On March 27, the FSLN and PLC representatives to the National Assembly elected four justices to the Supreme Court for a new five-year term. It was known ahead of time who they would be, as both parties had previously negotiated the list of candidates. ALN and MRS representatives walked out of the session in rejection of the pact between the FSLN and PLC expressed in the selection and the vote.

Liberal Iván Escobar Fornos and Sandinista Alba Luz Ramos were reelected and Liberal Sergio Cuaresma and Sandinista Juana Méndez were brought in. Escobar Fornos had been Alemán’s choice to succeed him in the presidency in 2001 until big capital imposed Enrique Bolaños as the PLC candidate. Questioned about his relationship to Alemán after the Assembly vote, he replied: “I have affection for him and he has affection for me. Why should I deny affection to someone who gives it to me?”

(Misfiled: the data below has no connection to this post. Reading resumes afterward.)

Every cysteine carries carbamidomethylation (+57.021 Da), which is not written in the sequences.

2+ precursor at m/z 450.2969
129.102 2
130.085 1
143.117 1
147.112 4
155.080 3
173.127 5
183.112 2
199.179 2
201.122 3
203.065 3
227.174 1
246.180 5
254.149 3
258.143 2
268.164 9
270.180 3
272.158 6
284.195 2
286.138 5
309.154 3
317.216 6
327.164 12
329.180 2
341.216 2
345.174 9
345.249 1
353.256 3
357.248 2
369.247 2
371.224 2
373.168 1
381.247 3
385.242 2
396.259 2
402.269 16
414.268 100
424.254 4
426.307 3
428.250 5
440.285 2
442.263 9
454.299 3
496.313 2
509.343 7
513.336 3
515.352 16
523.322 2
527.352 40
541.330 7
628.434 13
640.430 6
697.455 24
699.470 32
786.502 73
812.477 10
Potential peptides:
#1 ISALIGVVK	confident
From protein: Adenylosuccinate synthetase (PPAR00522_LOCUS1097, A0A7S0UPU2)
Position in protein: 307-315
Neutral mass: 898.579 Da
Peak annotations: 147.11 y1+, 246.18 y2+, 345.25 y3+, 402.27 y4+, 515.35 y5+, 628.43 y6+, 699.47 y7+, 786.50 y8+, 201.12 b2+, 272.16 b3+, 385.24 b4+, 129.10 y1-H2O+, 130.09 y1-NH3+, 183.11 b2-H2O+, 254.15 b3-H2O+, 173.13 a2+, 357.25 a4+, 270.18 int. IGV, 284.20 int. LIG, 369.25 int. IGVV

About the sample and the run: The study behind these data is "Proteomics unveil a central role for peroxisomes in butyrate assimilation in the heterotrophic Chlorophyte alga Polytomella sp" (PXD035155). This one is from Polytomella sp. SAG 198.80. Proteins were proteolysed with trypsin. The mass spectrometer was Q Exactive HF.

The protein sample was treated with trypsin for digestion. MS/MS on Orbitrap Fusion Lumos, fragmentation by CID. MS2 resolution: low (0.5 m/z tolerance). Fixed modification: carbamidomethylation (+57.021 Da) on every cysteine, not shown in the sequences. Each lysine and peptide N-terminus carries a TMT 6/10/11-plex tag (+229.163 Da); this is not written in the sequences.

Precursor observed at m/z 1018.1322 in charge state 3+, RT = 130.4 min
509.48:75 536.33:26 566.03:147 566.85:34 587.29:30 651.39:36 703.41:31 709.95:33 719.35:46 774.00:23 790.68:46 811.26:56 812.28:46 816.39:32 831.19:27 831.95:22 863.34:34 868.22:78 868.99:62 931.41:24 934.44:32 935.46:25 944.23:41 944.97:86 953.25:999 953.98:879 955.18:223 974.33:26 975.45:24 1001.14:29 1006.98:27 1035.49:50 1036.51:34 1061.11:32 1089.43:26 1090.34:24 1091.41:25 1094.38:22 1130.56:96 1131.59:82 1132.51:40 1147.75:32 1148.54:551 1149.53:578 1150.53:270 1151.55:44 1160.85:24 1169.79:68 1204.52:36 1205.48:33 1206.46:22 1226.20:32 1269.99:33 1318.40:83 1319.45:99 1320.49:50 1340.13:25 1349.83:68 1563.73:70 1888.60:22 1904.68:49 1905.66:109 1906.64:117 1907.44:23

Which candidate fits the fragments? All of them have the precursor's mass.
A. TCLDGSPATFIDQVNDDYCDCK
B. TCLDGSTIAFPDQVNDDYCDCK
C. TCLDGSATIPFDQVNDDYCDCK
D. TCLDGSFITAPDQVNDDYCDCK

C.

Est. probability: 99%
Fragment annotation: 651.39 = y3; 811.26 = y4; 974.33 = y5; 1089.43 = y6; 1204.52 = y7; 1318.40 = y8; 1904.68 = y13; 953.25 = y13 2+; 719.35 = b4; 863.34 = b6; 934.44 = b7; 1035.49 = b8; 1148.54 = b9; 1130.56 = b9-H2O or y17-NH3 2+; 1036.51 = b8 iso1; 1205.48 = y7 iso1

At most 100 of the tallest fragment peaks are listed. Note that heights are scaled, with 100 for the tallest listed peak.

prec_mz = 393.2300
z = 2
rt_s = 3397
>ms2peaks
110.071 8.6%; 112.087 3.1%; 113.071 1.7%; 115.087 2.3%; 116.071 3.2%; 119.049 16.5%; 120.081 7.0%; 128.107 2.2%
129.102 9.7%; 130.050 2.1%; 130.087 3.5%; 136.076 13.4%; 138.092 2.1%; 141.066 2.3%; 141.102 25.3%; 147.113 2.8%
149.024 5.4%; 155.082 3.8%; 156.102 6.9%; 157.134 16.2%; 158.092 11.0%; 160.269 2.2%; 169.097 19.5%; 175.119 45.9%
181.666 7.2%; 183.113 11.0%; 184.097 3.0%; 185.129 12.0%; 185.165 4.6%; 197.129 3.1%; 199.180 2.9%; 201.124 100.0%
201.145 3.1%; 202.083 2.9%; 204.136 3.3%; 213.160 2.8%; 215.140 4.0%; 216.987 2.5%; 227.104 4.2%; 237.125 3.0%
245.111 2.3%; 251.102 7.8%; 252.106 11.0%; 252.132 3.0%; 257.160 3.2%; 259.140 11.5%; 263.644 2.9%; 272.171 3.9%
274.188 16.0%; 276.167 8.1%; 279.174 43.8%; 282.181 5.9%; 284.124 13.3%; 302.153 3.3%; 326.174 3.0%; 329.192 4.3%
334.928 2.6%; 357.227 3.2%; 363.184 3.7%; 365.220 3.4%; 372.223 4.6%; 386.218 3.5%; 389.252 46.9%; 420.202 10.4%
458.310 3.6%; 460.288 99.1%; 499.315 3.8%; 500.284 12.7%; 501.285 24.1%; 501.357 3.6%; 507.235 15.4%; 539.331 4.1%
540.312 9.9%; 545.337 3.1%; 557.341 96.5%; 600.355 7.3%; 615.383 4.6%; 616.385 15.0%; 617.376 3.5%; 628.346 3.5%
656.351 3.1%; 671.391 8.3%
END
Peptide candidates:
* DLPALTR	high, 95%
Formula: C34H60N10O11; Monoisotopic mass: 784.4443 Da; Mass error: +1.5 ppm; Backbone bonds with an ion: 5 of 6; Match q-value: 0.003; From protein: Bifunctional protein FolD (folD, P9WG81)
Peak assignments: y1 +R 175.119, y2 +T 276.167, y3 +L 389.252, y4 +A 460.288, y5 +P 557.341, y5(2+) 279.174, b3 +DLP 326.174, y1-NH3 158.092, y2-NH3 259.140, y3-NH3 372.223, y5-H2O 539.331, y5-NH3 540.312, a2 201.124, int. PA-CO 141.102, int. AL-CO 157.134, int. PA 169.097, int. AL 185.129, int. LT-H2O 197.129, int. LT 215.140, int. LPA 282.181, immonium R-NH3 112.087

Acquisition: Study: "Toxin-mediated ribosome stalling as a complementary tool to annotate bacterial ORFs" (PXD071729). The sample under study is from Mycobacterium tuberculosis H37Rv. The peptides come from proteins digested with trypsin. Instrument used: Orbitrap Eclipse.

Cuaresma’s wife was the judge who granted Alemán the privilege of free movement throughout Managua in July 2005, while Juana Méndez was the judge who in December 2001 ruled that the accusation of rape against Daniel Ortega by his stepdaughter Zoilamérica Narváez had exceeded the statute of limitations. She also sentenced Arnoldo Alemán to 20 years in prison for embezzlement against the state in December 2003 and, in the same trial, admitted accusations of electoral crimes against President Enrique Bolaños and a dozen of his officials, which has allowed Ortega to manipulate both processes to his own benefit ever since.

Nicaragua’s water crisis is becoming increasingly critical. After monitoring key municipalities, the Humboldt Center reported that the populations in municipalities all over the country are suffering between one and all three of the following problems: lack of access to quality water, consequences of the drought and contamination of water sources. The cases of Juigalpa and Boaco are the most serious because they have “reached the point of no return.” In late March, the government decreed an emergency to guarantee the supply of water through cisterns and tank-trucks to 175,000 families around the country in danger of dying from lack of water in the next two months, the driest of the year.